AmazuluK9 (formally ConservationK9 was born out of 2 experiences. Karrie was volunteering with Cheetah Conservation Botswana (CCB) in 2019, where she worked with their canine program. They utilized a canine specifically trained to locate cheetahs and their scat to help monitor the cheetah population and track injured animals. Canines were also placed with local farmers to help protect their goat herds from being preyed upon by cheetah. Cheetah Conservation learned that dogs where significantly better at protecting the goats than their human owners so they implemented a program to train canines and give them to the local farmers.

After leaving Botswana, intrigued by the ability of the CCB canines, Karrie arranged to meet the trainers at K9 Conservation in Hoedspruit to learn more about their process. She ended up staying for days. From Karrie – “It was truly remarkable to see how efficient and effective the canines are. In 1 hour we walked 1 fenceline, the canine located 2 incursion points where poachers entered the property and found a snare. Snares are indiscriminate. They catch whatever animal is unfortunate to be the first to tread along the path after the snare is set. I also had the good fortune to take part in a tracking exercise. In the early morning hours the trainers sent out a person to lay a scent trail then to remain hidden in a tree. After several hours the dogs where given the scent to find and follow. They were instantly on the trail and had located the person within 30 minutes. I expect it would have been even faster had they not had us humans holding them back”

Above: Loeto is the first mixed breed Tswana dogs that Cheetah Conservation Botswana trained specifically to locate Cheetah spoor for the research team.
Below: A Tswana dog placed with a farm family to herd the goats

What is driving the alarming poaching trends?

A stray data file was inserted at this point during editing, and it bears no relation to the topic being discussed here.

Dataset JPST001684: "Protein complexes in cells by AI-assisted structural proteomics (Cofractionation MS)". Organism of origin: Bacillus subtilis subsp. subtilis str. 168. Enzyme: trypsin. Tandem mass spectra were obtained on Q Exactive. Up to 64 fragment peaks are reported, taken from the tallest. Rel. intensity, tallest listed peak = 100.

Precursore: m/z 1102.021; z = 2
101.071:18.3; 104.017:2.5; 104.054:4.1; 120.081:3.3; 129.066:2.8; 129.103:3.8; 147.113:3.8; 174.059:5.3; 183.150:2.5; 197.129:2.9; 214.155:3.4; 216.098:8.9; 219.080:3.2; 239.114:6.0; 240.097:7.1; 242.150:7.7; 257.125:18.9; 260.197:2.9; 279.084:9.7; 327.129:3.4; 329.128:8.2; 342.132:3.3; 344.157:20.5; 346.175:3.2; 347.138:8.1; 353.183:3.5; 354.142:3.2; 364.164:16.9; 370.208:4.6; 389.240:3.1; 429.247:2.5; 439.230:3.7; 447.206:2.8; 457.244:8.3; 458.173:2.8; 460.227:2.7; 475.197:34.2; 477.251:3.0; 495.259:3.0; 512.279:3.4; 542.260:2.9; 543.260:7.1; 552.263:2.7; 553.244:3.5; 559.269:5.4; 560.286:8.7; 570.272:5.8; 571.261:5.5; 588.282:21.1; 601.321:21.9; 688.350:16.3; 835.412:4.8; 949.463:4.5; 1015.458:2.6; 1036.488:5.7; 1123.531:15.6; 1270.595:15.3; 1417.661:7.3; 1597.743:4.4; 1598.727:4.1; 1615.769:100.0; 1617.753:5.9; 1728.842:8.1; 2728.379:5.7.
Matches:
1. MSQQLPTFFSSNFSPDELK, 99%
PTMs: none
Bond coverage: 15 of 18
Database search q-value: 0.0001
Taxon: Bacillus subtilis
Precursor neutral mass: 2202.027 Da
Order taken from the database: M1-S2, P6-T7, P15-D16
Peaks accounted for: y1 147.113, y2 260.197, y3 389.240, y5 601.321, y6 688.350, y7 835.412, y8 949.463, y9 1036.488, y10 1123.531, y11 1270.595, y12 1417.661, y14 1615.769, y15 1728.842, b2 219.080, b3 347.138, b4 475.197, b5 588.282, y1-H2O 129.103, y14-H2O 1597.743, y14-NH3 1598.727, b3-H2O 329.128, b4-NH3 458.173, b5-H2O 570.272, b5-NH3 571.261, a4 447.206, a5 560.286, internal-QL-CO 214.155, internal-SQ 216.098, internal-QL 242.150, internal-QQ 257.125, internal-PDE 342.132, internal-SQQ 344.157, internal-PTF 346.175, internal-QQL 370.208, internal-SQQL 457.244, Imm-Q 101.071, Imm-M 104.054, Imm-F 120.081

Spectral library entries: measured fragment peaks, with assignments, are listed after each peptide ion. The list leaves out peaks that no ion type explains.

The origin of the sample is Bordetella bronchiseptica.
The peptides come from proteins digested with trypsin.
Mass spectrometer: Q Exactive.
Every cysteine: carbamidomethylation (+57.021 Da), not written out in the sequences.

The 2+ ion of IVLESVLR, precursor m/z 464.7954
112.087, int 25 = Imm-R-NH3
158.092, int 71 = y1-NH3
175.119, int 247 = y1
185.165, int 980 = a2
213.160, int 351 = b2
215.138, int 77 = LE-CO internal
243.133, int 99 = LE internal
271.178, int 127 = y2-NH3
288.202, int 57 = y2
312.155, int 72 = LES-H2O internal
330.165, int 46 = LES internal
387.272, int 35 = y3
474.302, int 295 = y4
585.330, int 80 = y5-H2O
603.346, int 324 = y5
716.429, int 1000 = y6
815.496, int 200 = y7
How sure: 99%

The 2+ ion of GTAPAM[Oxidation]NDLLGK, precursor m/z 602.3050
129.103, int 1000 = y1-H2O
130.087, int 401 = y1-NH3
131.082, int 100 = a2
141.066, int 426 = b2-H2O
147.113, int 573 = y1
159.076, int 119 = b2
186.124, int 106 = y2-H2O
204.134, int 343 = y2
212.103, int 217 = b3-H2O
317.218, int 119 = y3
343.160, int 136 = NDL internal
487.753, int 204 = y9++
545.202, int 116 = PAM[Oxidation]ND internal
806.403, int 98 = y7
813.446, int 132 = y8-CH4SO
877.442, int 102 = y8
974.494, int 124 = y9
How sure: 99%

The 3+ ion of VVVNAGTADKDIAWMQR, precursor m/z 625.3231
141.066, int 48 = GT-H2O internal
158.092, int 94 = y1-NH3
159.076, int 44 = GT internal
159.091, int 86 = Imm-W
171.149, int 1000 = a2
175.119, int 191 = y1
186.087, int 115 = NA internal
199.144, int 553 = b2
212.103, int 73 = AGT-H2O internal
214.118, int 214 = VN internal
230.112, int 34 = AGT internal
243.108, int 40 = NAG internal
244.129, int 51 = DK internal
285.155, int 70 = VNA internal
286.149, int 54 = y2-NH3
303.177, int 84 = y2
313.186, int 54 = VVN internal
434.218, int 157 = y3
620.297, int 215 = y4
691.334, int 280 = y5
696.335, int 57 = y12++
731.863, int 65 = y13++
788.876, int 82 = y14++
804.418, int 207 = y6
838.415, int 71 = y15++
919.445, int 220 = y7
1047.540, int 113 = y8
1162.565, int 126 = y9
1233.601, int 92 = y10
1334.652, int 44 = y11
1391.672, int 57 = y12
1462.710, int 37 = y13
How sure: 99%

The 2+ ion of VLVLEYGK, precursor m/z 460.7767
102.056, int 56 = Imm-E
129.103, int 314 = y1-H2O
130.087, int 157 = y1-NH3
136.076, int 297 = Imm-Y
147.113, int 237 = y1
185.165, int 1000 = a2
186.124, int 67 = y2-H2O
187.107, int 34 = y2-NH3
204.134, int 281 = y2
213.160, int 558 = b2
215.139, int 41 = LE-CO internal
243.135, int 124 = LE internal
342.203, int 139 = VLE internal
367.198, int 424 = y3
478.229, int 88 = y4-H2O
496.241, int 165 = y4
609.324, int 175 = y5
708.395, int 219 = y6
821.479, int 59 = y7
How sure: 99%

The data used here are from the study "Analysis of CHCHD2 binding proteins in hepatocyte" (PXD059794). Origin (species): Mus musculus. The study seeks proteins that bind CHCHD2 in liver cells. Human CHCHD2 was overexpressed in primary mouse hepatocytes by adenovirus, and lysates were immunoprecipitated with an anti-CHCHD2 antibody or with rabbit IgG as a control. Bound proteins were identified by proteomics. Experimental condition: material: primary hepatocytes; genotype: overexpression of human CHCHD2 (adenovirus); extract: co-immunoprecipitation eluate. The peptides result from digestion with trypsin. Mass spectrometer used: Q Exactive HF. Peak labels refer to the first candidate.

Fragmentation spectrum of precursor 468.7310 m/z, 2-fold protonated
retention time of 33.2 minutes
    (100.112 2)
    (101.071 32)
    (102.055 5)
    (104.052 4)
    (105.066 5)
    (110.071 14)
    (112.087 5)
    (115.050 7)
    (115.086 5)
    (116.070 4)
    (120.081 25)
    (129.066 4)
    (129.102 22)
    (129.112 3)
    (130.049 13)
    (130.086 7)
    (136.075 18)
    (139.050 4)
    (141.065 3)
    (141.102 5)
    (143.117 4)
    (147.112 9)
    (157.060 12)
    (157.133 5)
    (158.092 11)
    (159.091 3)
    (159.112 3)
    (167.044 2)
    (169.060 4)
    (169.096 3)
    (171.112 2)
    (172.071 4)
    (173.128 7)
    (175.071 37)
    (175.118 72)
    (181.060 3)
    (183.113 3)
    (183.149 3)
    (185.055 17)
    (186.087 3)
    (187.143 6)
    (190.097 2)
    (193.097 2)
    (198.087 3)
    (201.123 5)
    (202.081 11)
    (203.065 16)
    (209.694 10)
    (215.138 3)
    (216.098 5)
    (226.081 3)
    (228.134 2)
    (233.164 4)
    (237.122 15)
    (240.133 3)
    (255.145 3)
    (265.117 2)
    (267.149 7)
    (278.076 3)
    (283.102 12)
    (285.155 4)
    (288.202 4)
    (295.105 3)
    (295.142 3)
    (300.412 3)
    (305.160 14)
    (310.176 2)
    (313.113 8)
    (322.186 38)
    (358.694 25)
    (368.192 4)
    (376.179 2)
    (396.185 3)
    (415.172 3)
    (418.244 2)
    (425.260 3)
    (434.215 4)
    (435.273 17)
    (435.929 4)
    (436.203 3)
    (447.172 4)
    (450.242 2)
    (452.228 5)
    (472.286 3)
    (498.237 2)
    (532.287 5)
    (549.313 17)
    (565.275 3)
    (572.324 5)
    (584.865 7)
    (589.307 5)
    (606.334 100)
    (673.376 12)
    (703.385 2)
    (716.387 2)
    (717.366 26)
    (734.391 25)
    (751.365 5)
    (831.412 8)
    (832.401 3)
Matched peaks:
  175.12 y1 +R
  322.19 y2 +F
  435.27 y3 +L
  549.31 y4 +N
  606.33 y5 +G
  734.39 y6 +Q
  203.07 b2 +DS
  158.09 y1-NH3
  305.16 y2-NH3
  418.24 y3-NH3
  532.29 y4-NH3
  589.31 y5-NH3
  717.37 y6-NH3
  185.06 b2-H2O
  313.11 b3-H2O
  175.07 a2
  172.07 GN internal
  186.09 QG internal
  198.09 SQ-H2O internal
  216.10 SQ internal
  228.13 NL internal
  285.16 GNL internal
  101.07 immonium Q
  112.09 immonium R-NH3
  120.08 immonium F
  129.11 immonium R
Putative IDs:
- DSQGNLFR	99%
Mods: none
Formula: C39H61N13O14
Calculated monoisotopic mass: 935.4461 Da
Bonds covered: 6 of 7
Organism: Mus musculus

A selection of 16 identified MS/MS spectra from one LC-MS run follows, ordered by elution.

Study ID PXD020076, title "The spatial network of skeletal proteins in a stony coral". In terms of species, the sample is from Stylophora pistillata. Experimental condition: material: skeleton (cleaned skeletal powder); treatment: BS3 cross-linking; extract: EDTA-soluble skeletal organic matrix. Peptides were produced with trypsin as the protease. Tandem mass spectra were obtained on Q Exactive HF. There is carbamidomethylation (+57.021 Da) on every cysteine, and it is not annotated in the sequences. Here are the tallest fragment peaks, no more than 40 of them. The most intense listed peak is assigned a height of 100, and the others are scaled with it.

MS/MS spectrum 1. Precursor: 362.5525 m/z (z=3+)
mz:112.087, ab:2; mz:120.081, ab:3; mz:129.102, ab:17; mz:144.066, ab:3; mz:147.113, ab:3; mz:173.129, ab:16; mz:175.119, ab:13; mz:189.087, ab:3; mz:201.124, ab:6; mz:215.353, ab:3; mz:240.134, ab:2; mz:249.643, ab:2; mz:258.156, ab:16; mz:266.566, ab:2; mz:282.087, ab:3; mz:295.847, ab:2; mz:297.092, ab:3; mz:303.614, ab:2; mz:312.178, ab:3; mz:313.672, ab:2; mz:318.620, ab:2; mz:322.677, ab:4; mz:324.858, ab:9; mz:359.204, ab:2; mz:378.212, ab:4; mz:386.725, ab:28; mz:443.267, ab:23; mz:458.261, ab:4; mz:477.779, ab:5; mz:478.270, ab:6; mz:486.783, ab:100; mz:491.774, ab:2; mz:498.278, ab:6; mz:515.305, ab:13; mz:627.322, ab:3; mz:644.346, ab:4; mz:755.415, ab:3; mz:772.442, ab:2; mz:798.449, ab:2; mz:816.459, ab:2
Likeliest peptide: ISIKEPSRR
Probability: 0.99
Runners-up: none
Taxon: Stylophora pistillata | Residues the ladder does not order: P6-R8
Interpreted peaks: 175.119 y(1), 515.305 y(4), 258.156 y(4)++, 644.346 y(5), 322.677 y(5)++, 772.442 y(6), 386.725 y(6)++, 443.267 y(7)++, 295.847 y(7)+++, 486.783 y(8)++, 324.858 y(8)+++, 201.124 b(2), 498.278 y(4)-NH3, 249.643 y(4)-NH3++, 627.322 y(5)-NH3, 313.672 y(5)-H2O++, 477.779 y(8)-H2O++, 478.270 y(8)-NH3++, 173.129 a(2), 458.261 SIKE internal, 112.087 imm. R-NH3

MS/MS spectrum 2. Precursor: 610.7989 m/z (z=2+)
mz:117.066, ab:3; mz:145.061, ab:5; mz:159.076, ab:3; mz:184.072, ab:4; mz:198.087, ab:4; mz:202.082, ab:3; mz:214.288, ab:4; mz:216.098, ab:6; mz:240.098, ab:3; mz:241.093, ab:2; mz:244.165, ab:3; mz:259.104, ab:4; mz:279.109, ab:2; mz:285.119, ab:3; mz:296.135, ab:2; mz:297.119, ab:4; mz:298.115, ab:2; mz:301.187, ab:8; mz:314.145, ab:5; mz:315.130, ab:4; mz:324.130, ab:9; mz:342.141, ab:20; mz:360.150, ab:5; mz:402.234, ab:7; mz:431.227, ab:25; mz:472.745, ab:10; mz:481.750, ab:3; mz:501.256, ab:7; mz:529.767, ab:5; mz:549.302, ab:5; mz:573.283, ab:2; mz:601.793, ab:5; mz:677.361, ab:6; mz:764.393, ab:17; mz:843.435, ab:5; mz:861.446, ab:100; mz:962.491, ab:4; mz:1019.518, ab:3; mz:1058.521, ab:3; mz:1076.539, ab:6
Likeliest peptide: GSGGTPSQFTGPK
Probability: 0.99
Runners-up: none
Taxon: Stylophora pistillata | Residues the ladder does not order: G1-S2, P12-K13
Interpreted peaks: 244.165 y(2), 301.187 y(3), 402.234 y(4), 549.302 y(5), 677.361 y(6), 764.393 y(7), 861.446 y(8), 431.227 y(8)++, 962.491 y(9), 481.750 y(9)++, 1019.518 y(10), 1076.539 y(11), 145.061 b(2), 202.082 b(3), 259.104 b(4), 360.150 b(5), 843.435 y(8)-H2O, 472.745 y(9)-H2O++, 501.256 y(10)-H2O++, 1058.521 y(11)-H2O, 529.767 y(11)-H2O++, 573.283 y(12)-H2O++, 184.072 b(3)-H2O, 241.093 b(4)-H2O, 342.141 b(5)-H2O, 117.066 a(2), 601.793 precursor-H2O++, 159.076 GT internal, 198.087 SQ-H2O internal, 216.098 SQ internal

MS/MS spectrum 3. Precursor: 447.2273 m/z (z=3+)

The illegal poaching trade is booming. The primary market for rhino horn is Southeast Asia, where a recently promoted, completely erroneous perception that rhino horn has medicinal value, drives demand. (The rhino horn is made of keratin and has no medicinal value.)  

Rhino horn is one of the world’s most expensive  commodities – $66,000/kilo* – and is worth more than gold, diamonds, or cocaine. 
The scarcity being driven by poaching is also creating a market for speculative investment in extinction. 
The illegal trafficking of endangered species is the 4th most lucrative global crime after drugs, human trafficking and weapons. 
It is well documented that illegal wildlife poaching and trade funds terrorism.

* this reported number fluctuates dramatically from source to source. 65-66,000$/kilo was the widely accepted as the price for rhino horn prior to the covid pandemic. According to WildAid the value has dropped by two-thirds. Unfortunately, poaching has not experienced the same significant drop. There is reason to be optimistic that if indeed the price has dropped as dramatically as reported by WildAid, that it may indication a weakening demand. With less demand and a lower financial incentive to poach hopefully poachers will be discouraged from seeking a big PayDay by killing a rhino.

Do you have additional questions?

Please check the ConservationK9 FAQ page. If you don’t see your questions there, please send us and email and